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Astron. Astrophys. 330, 1160-1168 (1998)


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Velocity fields below the magnetic canopy of solar flux tubes: evidence for high-speed downflows?

C. Briand 1, 2 and S.K. Solanki 3

1 Instituto de Astrofsica de Canarias, E-38200 La Laguna, Tenerife, Spain
2 THEMIS, I.A.C., E-38200 La Laguna, Tenerife, Spain
3 Institut für Astronomie, ETH-Zentrum, CH-8092 Zürich, Switzerland

Received 5 August 1997 / Accepted 28 October 1997

Abstract

It is well-established that velocities in the immediate surroundings of solar magnetic elements produce an asymmetry in the Stokes V profiles emerging from the magnetic feature. Conversely, the observed Stokes V asymmetry can be used to infer the velocity field. Taking as constraints the area asymmetries of the Stokes V profiles of two lines of neutral magnesium ([FORMULA] 457nm and [FORMULA] 517nm) observed near the center of the solar disk, the (vertical) component of the velocity field below the magnetic canopy of flux tubes is investigated. We find that the strong Mg I [FORMULA] line at 517nm qualitatively extends the diagnostic capabilities of Stokes V asymmetry, mainly due to the fact that it is sensitive to velocities over a large range of heights and hence also at relatively large distances from the flux tube axis. In order to retrieve the observed area asymmetry of both lines, up- as well as downflows have to be introduced in the models. If the temperature differences between the two flows are neglected then a downflow of [FORMULA] km s-1 close to the edge of the flux tube and an almost equally strong upflow at greater distances (corresponding to the central part of a granule) reproduces the observed area asymmetries. If we take into account that the temperature in the downflow is lower than in the upflow, we can only reproduce the observations if the downflow is fast ([FORMULA] km s-1) and concentrated into narrow lanes.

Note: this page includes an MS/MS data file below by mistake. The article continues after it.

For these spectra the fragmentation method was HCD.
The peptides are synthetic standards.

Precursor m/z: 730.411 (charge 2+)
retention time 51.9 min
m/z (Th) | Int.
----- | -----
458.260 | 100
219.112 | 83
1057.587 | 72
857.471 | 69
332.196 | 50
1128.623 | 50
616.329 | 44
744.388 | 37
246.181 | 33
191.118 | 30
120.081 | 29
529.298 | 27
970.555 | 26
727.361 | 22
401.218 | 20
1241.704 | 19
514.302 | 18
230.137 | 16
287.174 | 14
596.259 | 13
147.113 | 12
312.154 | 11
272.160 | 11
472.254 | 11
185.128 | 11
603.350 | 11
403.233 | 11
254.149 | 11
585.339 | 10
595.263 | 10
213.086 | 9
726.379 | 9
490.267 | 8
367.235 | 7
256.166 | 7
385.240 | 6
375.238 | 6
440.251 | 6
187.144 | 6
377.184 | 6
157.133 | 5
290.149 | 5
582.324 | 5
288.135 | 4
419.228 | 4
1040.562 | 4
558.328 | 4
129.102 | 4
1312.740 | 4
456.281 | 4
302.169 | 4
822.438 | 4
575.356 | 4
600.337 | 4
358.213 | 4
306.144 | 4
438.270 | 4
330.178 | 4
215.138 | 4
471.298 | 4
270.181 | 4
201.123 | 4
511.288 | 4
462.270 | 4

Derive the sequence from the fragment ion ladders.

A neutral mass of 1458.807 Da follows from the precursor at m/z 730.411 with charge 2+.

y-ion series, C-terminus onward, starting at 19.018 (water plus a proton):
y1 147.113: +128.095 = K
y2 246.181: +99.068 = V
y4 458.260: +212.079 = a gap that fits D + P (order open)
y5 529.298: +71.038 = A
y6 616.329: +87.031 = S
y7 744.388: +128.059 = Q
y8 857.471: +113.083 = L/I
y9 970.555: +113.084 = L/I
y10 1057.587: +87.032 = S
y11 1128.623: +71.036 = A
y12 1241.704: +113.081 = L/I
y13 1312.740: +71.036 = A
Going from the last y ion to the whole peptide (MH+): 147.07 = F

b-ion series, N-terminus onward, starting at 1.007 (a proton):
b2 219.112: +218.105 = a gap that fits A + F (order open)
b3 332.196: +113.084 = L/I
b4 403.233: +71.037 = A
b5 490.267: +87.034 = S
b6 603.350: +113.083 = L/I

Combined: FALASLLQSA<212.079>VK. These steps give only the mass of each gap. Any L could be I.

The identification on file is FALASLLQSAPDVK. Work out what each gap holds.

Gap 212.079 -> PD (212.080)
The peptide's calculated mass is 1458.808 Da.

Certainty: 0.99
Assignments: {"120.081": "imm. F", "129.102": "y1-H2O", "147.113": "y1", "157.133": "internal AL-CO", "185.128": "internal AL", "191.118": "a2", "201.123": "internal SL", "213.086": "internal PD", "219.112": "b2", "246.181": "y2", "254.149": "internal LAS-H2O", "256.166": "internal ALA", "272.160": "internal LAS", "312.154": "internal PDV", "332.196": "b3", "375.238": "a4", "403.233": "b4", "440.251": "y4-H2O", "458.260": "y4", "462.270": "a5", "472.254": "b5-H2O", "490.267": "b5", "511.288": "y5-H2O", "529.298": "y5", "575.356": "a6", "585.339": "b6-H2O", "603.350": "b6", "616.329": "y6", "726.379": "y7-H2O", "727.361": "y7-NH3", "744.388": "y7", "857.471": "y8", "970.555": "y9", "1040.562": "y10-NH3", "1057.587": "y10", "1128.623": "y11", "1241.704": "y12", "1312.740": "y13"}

Key words: Sun: faculae, plages – Sun: magnetic fields

Send offprint requests to: C. Briand

© European Southern Observatory (ESO) 1998

Online publication: January 27, 1998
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